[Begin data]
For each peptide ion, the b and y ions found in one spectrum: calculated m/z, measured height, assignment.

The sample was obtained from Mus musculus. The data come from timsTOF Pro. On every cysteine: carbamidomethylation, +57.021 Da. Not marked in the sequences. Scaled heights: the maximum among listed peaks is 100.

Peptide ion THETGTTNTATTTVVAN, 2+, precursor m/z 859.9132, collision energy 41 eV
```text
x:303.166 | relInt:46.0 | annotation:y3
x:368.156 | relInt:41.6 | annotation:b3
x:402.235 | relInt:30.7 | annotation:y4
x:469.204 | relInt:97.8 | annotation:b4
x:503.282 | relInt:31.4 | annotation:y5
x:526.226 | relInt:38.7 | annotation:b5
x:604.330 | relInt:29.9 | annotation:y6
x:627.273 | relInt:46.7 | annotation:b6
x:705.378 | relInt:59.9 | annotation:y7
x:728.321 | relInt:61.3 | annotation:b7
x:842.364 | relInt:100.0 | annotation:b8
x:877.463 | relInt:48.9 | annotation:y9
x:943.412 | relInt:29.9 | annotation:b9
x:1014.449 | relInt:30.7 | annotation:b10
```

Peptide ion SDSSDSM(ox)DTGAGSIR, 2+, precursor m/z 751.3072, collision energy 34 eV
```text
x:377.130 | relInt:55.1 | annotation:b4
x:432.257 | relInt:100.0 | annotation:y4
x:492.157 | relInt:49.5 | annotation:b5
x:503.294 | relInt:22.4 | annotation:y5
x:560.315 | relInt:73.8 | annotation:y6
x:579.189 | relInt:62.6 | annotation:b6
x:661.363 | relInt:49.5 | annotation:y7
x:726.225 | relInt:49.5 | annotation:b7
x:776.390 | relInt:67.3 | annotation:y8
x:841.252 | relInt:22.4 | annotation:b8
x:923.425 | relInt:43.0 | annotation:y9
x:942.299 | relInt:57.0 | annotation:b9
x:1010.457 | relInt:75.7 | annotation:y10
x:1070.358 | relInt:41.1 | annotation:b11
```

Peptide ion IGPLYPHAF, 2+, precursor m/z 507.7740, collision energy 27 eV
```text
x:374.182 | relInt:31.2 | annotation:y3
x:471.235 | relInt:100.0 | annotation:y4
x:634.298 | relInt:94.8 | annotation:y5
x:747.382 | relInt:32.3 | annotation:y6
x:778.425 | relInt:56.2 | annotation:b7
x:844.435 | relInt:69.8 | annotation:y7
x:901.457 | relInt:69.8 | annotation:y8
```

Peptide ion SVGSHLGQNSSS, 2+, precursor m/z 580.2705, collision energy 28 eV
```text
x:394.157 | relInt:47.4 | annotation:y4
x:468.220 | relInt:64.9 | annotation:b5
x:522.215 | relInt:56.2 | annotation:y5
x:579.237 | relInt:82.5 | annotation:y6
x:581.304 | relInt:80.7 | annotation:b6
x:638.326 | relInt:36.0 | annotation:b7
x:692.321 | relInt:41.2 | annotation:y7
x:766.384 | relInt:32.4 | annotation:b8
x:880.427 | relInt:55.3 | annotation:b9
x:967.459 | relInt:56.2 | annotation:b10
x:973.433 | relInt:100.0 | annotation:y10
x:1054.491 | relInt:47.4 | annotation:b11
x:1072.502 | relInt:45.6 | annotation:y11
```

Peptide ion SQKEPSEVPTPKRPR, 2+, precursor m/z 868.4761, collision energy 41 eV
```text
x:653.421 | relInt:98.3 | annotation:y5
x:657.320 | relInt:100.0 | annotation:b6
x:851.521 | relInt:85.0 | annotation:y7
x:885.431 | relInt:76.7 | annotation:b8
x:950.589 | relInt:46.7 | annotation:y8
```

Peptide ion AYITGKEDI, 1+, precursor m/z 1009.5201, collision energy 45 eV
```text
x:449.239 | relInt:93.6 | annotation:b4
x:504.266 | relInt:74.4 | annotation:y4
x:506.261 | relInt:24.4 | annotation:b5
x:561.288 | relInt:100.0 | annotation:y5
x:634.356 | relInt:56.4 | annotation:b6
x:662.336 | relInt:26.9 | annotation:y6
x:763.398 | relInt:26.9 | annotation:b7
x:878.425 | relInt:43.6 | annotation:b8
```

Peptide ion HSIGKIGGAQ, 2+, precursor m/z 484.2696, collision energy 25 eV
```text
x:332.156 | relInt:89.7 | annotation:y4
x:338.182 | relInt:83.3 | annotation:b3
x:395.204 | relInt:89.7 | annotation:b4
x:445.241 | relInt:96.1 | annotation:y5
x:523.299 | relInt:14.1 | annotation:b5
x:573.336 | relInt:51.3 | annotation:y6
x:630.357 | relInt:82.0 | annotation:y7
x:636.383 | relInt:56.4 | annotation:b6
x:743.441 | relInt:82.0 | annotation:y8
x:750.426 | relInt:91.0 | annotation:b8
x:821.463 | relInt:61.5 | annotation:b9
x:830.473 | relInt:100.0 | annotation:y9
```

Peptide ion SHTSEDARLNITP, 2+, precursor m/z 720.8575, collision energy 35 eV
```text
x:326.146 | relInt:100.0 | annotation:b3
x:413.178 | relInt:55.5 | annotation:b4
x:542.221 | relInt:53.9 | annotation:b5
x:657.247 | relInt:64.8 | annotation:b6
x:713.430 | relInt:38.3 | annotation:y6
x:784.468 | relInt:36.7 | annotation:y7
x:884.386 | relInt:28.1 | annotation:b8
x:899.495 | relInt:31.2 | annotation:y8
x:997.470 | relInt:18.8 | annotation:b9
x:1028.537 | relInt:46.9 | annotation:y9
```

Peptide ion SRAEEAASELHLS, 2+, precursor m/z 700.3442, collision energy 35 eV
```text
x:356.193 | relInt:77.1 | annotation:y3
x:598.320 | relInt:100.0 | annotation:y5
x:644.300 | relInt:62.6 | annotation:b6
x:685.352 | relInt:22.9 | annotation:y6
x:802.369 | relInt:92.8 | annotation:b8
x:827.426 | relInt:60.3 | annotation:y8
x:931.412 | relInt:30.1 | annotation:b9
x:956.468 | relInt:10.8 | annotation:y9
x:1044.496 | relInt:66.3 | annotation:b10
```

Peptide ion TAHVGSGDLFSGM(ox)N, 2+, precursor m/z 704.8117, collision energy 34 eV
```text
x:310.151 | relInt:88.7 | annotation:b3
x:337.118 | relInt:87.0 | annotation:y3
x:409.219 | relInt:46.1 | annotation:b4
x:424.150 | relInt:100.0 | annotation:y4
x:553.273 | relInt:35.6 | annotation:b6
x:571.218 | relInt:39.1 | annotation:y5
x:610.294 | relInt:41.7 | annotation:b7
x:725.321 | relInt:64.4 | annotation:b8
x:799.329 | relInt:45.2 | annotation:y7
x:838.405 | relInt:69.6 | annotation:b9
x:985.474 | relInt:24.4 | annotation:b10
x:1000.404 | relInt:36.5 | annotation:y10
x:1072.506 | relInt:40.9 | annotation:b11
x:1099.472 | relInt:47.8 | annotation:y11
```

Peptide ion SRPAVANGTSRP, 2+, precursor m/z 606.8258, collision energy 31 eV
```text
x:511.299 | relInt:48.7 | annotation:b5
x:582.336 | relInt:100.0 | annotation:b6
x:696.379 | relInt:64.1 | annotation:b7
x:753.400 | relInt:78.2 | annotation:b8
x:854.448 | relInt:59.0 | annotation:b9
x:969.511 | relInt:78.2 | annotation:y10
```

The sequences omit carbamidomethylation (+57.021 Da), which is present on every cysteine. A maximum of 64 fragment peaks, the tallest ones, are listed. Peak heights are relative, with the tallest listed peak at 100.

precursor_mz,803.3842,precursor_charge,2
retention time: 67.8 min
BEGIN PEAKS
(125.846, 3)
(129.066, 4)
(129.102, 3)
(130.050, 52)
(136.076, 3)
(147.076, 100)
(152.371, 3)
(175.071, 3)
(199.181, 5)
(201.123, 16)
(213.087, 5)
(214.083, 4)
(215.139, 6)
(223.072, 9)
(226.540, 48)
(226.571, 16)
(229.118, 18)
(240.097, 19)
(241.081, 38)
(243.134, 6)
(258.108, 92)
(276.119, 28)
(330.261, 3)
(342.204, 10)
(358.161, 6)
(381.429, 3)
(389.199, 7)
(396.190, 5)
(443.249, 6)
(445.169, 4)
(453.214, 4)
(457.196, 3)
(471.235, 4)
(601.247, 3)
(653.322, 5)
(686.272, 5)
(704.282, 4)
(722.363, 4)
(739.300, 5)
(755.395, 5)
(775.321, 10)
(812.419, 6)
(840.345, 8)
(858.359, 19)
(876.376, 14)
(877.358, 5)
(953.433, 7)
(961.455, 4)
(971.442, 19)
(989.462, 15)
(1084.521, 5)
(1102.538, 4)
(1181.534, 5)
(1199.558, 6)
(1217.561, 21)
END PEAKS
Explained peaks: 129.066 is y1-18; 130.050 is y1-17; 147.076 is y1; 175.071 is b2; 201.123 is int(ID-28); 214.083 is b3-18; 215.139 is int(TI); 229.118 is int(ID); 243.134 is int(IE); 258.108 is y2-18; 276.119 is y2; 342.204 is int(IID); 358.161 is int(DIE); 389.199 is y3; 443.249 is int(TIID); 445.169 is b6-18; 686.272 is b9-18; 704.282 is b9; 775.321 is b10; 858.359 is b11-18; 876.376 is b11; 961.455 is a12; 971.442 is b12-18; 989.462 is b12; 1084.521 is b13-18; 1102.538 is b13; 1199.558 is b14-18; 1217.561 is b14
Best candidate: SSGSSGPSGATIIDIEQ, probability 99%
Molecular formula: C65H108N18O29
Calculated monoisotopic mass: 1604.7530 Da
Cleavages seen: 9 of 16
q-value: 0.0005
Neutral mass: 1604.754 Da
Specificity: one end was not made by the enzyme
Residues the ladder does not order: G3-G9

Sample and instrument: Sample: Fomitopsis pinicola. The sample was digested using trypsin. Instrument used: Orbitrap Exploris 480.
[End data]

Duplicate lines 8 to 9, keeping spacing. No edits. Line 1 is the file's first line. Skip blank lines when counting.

x:469.204 | relInt:97.8 | annotation:b4
x:503.282 | relInt:31.4 | annotation:y5